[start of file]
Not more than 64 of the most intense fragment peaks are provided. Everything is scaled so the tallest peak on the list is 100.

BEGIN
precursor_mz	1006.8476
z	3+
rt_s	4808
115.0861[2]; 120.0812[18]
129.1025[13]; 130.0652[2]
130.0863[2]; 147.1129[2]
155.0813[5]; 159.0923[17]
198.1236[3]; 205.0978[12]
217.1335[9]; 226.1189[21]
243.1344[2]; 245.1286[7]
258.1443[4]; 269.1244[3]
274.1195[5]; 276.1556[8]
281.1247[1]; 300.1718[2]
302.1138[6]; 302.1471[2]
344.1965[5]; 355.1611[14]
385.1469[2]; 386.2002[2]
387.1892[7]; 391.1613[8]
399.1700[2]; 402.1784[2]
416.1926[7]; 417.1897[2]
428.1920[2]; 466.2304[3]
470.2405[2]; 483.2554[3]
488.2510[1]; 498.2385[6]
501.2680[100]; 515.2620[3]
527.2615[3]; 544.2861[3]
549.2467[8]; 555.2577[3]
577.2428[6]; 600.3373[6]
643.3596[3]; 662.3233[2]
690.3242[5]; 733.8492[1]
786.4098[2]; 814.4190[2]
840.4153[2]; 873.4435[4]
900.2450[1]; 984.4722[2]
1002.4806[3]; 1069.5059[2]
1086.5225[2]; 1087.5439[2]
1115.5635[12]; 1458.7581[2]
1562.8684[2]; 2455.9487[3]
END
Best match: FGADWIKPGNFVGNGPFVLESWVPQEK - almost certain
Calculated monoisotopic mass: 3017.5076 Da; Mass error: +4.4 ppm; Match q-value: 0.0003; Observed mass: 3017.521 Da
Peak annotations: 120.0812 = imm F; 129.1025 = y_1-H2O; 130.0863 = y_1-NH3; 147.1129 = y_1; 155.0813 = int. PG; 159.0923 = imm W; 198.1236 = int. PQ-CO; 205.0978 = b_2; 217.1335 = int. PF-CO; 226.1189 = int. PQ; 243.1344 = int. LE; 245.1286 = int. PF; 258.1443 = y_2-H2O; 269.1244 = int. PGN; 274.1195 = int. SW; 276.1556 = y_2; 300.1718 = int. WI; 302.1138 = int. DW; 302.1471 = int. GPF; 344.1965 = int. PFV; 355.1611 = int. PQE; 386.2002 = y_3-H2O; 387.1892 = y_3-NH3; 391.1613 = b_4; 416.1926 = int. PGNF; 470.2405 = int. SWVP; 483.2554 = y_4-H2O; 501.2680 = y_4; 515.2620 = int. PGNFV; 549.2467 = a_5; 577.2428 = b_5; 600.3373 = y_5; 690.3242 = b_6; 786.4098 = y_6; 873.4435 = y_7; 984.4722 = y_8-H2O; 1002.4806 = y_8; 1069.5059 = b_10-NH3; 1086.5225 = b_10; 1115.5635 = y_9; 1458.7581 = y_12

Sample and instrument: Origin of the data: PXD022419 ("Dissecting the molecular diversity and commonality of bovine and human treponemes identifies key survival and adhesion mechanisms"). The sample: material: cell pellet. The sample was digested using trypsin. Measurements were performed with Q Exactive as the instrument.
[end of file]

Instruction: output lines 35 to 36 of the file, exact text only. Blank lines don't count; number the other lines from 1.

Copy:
1086.5225[2]; 1087.5439[2]
1115.5635[12]; 1458.7581[2]